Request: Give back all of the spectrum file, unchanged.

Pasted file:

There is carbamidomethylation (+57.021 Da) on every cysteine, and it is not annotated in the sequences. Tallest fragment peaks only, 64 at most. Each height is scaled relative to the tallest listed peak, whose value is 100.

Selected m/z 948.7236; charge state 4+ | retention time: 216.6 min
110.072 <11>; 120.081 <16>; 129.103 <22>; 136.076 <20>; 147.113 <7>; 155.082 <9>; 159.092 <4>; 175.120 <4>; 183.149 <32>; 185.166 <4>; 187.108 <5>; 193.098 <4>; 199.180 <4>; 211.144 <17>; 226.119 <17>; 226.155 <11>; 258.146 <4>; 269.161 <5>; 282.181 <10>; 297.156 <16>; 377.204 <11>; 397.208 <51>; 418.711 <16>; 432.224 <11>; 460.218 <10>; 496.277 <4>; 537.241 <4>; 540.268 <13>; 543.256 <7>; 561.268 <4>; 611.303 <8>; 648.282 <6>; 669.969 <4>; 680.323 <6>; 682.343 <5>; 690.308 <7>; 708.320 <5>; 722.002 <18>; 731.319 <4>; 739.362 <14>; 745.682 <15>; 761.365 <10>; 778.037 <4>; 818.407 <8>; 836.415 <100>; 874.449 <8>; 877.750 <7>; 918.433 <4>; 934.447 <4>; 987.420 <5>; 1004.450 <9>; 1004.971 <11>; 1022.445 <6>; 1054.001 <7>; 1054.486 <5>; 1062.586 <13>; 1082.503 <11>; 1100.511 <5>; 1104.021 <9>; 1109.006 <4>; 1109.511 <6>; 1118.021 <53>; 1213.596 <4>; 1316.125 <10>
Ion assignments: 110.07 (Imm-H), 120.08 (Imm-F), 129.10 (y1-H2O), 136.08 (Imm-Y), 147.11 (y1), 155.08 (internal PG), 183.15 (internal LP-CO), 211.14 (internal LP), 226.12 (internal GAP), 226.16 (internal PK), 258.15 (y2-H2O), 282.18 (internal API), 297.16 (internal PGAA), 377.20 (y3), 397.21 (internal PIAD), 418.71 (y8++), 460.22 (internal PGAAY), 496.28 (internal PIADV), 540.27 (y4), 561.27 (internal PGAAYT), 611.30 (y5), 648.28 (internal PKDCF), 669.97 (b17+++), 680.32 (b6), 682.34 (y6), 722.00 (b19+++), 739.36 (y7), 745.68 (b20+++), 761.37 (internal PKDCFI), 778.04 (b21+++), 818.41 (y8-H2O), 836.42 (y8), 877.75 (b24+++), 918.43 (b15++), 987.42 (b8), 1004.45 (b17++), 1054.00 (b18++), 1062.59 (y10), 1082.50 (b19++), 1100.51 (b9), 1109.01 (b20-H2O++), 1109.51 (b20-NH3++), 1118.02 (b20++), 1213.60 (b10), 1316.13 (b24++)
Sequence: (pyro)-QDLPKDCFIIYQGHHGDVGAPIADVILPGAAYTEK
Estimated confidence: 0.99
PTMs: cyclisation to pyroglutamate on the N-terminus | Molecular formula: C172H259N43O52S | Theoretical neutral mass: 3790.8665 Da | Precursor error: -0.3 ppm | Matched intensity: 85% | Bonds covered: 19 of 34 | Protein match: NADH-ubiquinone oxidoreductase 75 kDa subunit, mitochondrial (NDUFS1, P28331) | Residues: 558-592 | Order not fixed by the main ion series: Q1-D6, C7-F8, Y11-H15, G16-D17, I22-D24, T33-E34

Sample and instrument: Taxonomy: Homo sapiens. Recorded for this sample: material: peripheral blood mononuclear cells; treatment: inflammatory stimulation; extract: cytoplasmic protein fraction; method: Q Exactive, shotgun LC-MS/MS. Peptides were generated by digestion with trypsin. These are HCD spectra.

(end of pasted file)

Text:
There is carbamidomethylation (+57.021 Da) on every cysteine, and it is not annotated in the sequences. Tallest fragment peaks only, 64 at most. Each height is scaled relative to the tallest listed peak, whose value is 100.

Selected m/z 948.7236; charge state 4+ | retention time: 216.6 min
110.072 <11>; 120.081 <16>; 129.103 <22>; 136.076 <20>; 147.113 <7>; 155.082 <9>; 159.092 <4>; 175.120 <4>; 183.149 <32>; 185.166 <4>; 187.108 <5>; 193.098 <4>; 199.180 <4>; 211.144 <17>; 226.119 <17>; 226.155 <11>; 258.146 <4>; 269.161 <5>; 282.181 <10>; 297.156 <16>; 377.204 <11>; 397.208 <51>; 418.711 <16>; 432.224 <11>; 460.218 <10>; 496.277 <4>; 537.241 <4>; 540.268 <13>; 543.256 <7>; 561.268 <4>; 611.303 <8>; 648.282 <6>; 669.969 <4>; 680.323 <6>; 682.343 <5>; 690.308 <7>; 708.320 <5>; 722.002 <18>; 731.319 <4>; 739.362 <14>; 745.682 <15>; 761.365 <10>; 778.037 <4>; 818.407 <8>; 836.415 <100>; 874.449 <8>; 877.750 <7>; 918.433 <4>; 934.447 <4>; 987.420 <5>; 1004.450 <9>; 1004.971 <11>; 1022.445 <6>; 1054.001 <7>; 1054.486 <5>; 1062.586 <13>; 1082.503 <11>; 1100.511 <5>; 1104.021 <9>; 1109.006 <4>; 1109.511 <6>; 1118.021 <53>; 1213.596 <4>; 1316.125 <10>
Ion assignments: 110.07 (Imm-H), 120.08 (Imm-F), 129.10 (y1-H2O), 136.08 (Imm-Y), 147.11 (y1), 155.08 (internal PG), 183.15 (internal LP-CO), 211.14 (internal LP), 226.12 (internal GAP), 226.16 (internal PK), 258.15 (y2-H2O), 282.18 (internal API), 297.16 (internal PGAA), 377.20 (y3), 397.21 (internal PIAD), 418.71 (y8++), 460.22 (internal PGAAY), 496.28 (internal PIADV), 540.27 (y4), 561.27 (internal PGAAYT), 611.30 (y5), 648.28 (internal PKDCF), 669.97 (b17+++), 680.32 (b6), 682.34 (y6), 722.00 (b19+++), 739.36 (y7), 745.68 (b20+++), 761.37 (internal PKDCFI), 778.04 (b21+++), 818.41 (y8-H2O), 836.42 (y8), 877.75 (b24+++), 918.43 (b15++), 987.42 (b8), 1004.45 (b17++), 1054.00 (b18++), 1062.59 (y10), 1082.50 (b19++), 1100.51 (b9), 1109.01 (b20-H2O++), 1109.51 (b20-NH3++), 1118.02 (b20++), 1213.60 (b10), 1316.13 (b24++)
Sequence: (pyro)-QDLPKDCFIIYQGHHGDVGAPIADVILPGAAYTEK
Estimated confidence: 0.99
PTMs: cyclisation to pyroglutamate on the N-terminus | Molecular formula: C172H259N43O52S | Theoretical neutral mass: 3790.8665 Da | Precursor error: -0.3 ppm | Matched intensity: 85% | Bonds covered: 19 of 34 | Protein match: NADH-ubiquinone oxidoreductase 75 kDa subunit, mitochondrial (NDUFS1, P28331) | Residues: 558-592 | Order not fixed by the main ion series: Q1-D6, C7-F8, Y11-H15, G16-D17, I22-D24, T33-E34

Sample and instrument: Taxonomy: Homo sapiens. Recorded for this sample: material: peripheral blood mononuclear cells; treatment: inflammatory stimulation; extract: cytoplasmic protein fraction; method: Q Exactive, shotgun LC-MS/MS. Peptides were generated by digestion with trypsin. These are HCD spectra.